9.  Eat ’em first!  If the fruits and vegetables being served are not my favorite part of the meal, then I try to eat them first and get them out of the way.   Then I am free to enjoy the rest of the food.

10.  Keep ’em fresh! – I have a thing for wanting my produce to be really fresh.  The longer it sits in my fridge, the less likely I am to eat it or serve it.  It’s kind of a hang-up really, because sometimes it really is still fine to eat.  But in recognizing this about myself, I’m learning that prior to shopping for new groceries it is helpful to look in the fridge ask myself, “Do I have a clear plan for eating these (i.e. scheduled in an upcoming menu)?”  If not, I take some time to clear them out…either by eating them right away, preserving them for later (i.e. freezer), or getting rid of them (in the compost pile).  This way when I bring new produce home from the store, everything in the fridge is as fresh as possible, making all of it more appealing to eat.

Below is a picture of a bunch of produce that I preserved by freezing one day, prior to restocking the fridge.  From left to right (clockwise) there are cut up bell peppers (to add to soups), mushrooms (for stroganoff), celery (to make chicken stock), apples (for smoothies), orange-lime-aid (drank right away), lime zest and orange zest (for adding extra flavor to food), and spinach which I blended with water and froze in an ice cube tray (to add to soup or smoothies).

freezer food collageThese 10 strategies really do work when I take the time to implement them.  In fact, I’m glad to publish this post today, because I need the reminder!  Hopefully they can be helpful to others who may want to include a few more delicious and healthy fruits and vegetables in their diet too!!

What are your favorite strategies for eating more fruits and vegetables?

{note:  click here for top picture source…I made a collage of several of the pictures}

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My November Health Goals

Today is November 1st!  The first is the perfect day of any month to set a goal. 

I was reading another blog, Trishia’s Training Tidbits, and I noticed where she challenged her readers to set 3 health goals for one month.  Her suggestion was to write them down 3 times, and post one on the bathroom mirror, one on the closet door, and one the refridgerator or pantry door.  This was a New Year’s challenge, and it is obviously not January yet, but I’m taking her suggestion for this month.  And I wanted to declare my goals here, for the world to see, so that maybe I’ll have some motivation to follow through!  I’ll check in periodically and let you know how I’m doing.  So, here they are:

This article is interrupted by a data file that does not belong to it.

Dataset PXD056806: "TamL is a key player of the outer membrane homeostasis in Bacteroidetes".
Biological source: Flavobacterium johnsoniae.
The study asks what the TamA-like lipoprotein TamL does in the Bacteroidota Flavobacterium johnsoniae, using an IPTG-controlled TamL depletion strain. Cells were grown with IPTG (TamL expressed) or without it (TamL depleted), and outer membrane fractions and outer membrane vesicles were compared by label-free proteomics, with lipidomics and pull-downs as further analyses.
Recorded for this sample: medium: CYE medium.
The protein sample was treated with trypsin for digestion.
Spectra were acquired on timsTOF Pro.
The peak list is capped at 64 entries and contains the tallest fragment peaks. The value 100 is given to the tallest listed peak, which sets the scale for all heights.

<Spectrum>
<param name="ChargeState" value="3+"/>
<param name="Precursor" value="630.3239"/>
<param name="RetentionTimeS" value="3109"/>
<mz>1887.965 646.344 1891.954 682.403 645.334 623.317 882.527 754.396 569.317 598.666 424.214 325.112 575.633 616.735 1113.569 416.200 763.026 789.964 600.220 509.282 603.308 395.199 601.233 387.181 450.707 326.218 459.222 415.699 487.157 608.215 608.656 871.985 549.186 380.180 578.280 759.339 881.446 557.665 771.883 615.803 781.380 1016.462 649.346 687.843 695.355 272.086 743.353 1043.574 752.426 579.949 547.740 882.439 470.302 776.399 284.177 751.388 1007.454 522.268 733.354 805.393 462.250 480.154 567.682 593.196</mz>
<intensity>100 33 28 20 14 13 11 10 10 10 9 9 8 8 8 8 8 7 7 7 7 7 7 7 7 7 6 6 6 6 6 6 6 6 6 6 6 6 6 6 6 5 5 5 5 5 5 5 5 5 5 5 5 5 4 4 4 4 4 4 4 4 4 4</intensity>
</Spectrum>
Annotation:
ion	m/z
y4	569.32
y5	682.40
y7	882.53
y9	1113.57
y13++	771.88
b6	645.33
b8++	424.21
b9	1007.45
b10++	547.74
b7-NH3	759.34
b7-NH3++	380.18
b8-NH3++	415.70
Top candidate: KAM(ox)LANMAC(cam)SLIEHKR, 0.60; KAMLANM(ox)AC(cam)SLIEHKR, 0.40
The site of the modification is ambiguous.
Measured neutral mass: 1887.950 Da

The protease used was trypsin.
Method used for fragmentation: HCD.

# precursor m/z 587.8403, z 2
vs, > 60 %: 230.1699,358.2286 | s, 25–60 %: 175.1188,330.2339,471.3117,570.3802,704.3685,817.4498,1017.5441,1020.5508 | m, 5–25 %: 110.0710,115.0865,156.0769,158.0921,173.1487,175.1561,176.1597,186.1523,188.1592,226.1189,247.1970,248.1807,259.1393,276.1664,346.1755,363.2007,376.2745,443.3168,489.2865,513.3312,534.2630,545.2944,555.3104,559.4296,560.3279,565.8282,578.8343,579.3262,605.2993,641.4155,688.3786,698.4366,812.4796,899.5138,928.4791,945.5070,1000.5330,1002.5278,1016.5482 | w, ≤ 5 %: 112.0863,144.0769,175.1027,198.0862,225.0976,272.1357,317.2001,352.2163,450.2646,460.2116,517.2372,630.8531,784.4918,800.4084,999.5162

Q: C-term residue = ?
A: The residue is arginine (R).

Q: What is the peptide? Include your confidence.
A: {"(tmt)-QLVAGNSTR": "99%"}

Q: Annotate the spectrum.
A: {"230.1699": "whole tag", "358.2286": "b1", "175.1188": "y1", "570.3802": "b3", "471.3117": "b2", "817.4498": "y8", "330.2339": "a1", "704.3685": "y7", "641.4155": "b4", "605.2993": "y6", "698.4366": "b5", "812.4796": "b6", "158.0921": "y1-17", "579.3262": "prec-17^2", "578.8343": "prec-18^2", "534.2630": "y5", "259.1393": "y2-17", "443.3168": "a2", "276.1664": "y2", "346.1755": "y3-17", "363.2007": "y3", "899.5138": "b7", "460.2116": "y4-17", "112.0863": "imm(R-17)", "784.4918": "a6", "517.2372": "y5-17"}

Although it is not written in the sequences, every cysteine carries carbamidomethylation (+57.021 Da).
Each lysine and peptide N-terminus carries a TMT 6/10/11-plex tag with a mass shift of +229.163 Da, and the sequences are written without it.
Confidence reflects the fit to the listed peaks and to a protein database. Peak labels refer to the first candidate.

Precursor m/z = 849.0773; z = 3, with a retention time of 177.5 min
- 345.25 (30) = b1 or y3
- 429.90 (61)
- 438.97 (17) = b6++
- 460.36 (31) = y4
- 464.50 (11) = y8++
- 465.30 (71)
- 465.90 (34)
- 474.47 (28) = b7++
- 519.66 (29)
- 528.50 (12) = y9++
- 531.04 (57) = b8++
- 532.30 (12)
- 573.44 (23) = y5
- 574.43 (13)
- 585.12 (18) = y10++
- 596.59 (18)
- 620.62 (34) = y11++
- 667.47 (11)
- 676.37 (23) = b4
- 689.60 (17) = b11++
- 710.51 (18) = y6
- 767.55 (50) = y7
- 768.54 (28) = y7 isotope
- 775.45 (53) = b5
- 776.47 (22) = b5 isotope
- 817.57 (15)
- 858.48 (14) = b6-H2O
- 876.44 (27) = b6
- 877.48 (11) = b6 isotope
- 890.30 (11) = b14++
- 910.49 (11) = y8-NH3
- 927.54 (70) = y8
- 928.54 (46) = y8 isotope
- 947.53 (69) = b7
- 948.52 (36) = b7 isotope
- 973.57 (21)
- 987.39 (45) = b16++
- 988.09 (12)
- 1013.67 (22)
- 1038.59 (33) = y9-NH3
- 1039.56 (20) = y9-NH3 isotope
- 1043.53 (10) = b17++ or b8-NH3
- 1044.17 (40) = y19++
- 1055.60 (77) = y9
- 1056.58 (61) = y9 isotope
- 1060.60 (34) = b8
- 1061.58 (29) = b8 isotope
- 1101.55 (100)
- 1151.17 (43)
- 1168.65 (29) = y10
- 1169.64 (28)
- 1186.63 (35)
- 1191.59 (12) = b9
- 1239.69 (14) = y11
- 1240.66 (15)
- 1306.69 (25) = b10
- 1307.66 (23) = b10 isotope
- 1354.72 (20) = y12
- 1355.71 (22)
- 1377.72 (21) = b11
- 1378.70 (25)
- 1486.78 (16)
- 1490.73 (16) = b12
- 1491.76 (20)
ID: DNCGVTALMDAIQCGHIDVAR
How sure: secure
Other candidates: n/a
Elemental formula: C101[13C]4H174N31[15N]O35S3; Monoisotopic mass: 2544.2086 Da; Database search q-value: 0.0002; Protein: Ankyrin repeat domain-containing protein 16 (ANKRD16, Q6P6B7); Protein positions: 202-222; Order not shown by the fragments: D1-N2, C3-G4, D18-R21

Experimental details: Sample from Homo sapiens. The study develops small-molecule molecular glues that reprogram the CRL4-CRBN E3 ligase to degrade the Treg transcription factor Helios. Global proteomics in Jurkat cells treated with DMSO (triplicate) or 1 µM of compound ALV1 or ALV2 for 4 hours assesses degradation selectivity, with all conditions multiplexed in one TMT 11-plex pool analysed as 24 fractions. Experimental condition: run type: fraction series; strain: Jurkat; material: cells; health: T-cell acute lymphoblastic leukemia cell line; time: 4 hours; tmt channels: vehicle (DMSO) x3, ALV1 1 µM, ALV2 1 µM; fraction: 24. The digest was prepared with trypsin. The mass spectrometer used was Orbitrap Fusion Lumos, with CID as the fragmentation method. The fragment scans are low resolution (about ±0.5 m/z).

1. Excercise for at least 10 min a day (Monday thru Friday, with a make-up day on Saturday if I miss).  Ok, so I know 10 min is a very small amount of time.  But right now as far as official excercise, I’m doing none.  I figure in 10 minutes I can do a few jumping jacks, sit-ups, pull-ups, knee bends, or toning with weights.  There are other simple excercises out there too.  Once I’m back in the habit of excercising, I can increase my time.
  2. Eat one piece of fresh fruit every day.  Frozen can count too, if I’m in a pinch and don’t have anything fresh available.  But I’m already ok at eating the frozen fruit in my freezer via smoothies, and I really want the goal to be to eat fresh, which seems to be harder for me.
  3. Eat one serving of red, orange, or green vegetables every day.  Red bell peppers, romaine lettuce, and tomato sauce do not count because I’m already good at eating those.  These are the ones I will most likely be choosing to eat as listed in these food groups on the choose my plate website: broccoli, spinach, acorn or butternut squash, carrots, sweet potatoes, & fresh tomatoes.

So, that’s it!  Pretty simple and do-able, in my opinion.  Wish me luck!  Also, feel free to share a time when you set and accomplished a goal.  What did you like about your goal?  What was difficult?  How did you feel when you achieved it?